Jan. 20 (Bloomberg) -- Donald R. Mullen Jr., who runs the global credit and mortgage business at Goldman Sachs Group Inc., is leaving after 11 years at the firm, becoming the seventh member of the management committee to depart in a year.
Mullen, 53, will become a senior director at the New York-based firm, according to an internal memo obtained today by Bloomberg News. Michael DuVally, a company spokesman, confirmed the memo’s contents and said Mullen’s successor hasn’t been announced yet. Senior directors advise the firm on matters related to their areas of expertise and aren’t employees.
Goldman Sachs, the fifth-biggest U.S. bank by assets, said this week that fourth-quarter profit fell 58 percent, capping the firm’s worst earnings year since 2008. The company said its credit and mortgage businesses struggled in the fourth quarter even as revenue from commodities and foreign exchange improved. The firm doesn’t provide revenue figures for those departments.
“Credit and mortgages remained challenging as activity levels declined across most products and a divergence between cash and derivative pricing impacted hedging and inventory management,” David A. Viniar, Goldman Sachs’s chief financial officer, told analysts on a Jan. 18 conference call.
The memo to employees was signed by Chief Executive Officer Lloyd C. Blankfein, 57, and Chief Operating Officer Gary D. Cohn, 51.
Goldman Sachs’s mortgage business, which outperformed rivals in 2007, lost money in 2008. Goldman Sachs paid $550 million in 2010 to settle a lawsuit filed by the Securities and Exchange Commission that accused the firm of misleading investors on a mortgage-linked investment in 2007.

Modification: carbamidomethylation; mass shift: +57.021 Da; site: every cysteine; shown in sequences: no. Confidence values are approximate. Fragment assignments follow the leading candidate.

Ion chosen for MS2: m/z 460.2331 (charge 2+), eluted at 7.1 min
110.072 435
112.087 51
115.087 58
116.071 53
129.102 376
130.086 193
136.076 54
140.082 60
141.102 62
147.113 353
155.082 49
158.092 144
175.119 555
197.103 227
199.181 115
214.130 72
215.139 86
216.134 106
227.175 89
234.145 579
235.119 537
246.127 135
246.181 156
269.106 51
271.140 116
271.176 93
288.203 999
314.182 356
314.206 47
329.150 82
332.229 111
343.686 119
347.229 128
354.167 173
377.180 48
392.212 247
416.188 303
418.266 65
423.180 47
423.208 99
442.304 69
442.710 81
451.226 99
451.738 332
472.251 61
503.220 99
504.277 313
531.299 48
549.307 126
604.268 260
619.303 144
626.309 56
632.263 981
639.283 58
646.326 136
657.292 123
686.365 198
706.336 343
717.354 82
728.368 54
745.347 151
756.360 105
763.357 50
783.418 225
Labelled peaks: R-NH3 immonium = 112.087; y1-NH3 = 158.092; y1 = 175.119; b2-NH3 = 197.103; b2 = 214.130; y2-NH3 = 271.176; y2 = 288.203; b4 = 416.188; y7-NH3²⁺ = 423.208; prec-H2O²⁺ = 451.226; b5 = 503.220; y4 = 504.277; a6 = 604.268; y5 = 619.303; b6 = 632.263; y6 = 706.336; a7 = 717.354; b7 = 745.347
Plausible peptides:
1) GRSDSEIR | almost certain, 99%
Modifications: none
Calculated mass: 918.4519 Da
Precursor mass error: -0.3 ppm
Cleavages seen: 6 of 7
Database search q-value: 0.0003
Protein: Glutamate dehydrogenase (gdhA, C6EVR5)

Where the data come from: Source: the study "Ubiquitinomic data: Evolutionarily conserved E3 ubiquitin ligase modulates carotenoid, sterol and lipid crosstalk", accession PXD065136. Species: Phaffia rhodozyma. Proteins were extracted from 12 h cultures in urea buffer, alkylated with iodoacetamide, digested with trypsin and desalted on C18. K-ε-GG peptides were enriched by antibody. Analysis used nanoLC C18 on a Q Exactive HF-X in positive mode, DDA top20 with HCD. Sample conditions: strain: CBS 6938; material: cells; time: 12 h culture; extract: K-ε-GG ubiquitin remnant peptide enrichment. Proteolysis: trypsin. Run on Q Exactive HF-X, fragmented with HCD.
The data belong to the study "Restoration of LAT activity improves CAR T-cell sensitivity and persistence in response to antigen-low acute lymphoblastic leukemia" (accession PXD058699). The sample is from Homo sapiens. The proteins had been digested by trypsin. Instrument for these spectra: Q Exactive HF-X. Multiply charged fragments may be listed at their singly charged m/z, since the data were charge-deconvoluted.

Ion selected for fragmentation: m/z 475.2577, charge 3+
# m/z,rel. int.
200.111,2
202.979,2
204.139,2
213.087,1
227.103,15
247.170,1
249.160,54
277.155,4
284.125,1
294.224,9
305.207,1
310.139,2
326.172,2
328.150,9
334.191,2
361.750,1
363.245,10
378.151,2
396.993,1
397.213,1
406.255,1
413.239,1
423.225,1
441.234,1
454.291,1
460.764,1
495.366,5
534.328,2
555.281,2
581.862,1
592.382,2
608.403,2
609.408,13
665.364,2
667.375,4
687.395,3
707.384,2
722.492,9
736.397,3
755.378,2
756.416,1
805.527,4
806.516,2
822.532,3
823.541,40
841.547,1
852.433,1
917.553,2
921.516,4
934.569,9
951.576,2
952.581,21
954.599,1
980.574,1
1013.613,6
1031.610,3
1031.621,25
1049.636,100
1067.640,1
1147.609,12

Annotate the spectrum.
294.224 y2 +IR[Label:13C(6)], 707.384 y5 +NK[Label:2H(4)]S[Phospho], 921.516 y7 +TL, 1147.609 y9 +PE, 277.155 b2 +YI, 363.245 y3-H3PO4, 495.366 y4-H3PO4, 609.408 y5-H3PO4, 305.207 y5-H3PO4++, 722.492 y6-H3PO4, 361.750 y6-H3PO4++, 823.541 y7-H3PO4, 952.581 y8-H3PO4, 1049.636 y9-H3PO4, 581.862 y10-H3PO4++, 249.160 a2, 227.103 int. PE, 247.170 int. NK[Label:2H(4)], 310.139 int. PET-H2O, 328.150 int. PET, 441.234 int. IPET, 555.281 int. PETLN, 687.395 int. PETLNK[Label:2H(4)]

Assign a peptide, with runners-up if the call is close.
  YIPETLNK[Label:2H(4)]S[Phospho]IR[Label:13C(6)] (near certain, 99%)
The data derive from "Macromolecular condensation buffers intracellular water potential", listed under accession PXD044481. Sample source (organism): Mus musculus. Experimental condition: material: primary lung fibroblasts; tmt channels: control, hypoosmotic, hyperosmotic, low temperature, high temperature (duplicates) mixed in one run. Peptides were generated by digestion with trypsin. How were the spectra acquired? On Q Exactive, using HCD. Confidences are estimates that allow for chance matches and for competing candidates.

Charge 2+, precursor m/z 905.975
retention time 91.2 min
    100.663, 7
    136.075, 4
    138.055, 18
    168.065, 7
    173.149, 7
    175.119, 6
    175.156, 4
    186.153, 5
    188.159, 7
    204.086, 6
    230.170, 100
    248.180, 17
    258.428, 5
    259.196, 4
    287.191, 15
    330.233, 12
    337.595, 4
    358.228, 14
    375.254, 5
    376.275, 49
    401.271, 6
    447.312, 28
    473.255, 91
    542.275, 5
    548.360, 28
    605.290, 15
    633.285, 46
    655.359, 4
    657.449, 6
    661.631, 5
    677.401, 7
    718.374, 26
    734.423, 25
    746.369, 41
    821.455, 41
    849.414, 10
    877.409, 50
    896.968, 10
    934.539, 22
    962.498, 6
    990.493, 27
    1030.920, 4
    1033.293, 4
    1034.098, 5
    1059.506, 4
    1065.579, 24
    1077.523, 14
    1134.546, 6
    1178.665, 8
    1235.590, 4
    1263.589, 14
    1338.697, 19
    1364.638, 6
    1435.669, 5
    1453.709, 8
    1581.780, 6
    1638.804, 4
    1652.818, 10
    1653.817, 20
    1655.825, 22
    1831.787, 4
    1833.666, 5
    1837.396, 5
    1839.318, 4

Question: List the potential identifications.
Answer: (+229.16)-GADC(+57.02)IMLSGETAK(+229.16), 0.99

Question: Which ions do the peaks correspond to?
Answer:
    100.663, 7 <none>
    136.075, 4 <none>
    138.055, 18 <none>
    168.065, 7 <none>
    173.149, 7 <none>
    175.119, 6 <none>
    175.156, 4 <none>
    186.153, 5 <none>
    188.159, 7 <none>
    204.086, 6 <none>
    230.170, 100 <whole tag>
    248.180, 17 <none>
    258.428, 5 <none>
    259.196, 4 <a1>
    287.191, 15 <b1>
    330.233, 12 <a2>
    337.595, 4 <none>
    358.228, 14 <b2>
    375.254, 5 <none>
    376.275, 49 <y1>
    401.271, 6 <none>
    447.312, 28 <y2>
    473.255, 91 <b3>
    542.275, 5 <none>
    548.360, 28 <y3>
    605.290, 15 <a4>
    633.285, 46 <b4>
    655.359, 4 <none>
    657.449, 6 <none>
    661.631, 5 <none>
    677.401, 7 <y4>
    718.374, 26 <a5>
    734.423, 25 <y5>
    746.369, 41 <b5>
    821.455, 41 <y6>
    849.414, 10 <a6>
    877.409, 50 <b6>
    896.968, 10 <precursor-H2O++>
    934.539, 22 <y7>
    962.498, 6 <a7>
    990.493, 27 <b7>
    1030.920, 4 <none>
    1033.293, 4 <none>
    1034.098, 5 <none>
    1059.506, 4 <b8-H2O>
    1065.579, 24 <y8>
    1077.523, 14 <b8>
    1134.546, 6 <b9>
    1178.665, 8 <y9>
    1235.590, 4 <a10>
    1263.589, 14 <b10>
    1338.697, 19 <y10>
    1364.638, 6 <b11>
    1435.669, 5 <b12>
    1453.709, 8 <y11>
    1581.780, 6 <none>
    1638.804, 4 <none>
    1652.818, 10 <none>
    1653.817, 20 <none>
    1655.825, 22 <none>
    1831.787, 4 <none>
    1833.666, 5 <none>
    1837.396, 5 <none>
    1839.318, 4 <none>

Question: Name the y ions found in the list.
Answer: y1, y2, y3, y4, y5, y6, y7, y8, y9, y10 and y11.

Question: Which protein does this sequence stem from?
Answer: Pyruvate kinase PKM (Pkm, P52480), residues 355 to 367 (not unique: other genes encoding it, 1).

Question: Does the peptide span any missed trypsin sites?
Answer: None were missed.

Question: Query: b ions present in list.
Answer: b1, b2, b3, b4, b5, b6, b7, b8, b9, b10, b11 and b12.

Mullen’s departure follows last week’s retirement by Edward K. Eisler, 42, and David B. Heller, 44, who were two of the four co-heads of securities trading and also members of the management committee. Other recent management committee departures include Yusuf A. Alireza, who was co-president of the Asia business; Edward C. Forst, who was co-head of the investment management division; Kevin W. Kennedy, who supervised the business in Latin America; and Richard M. Ruzika, who ran the firm’s special-situations group before leaving at the end of April.
Before joining Goldman Sachs as a partner in 2001, Mullen was the head of credit and a board member at Goldman Sachs’s smaller rival, Bear Stearns Cos. Prior to Bear Stearns, which almost collapsed in March 2008 before being taken over by JPMorgan Chase & Co., Mullen held senior positions in high-yield sales for Salomon Brothers Inc., now part of Citigroup Inc., First Boston, now part of Credit Suisse Group AG, and Drexel Burnham Lambert Inc., which failed in 1990.
Mullen didn’t immediately reply to a message left with his office at Goldman Sachs. DuVally said Mullen declined to comment.
Mullen’s departure was reported earlier today by Reuters.
To contact the reporter on this story: Christine Harper in New York at email@example.com
To contact the editor responsible for this story: David Scheer at firstname.lastname@example.org.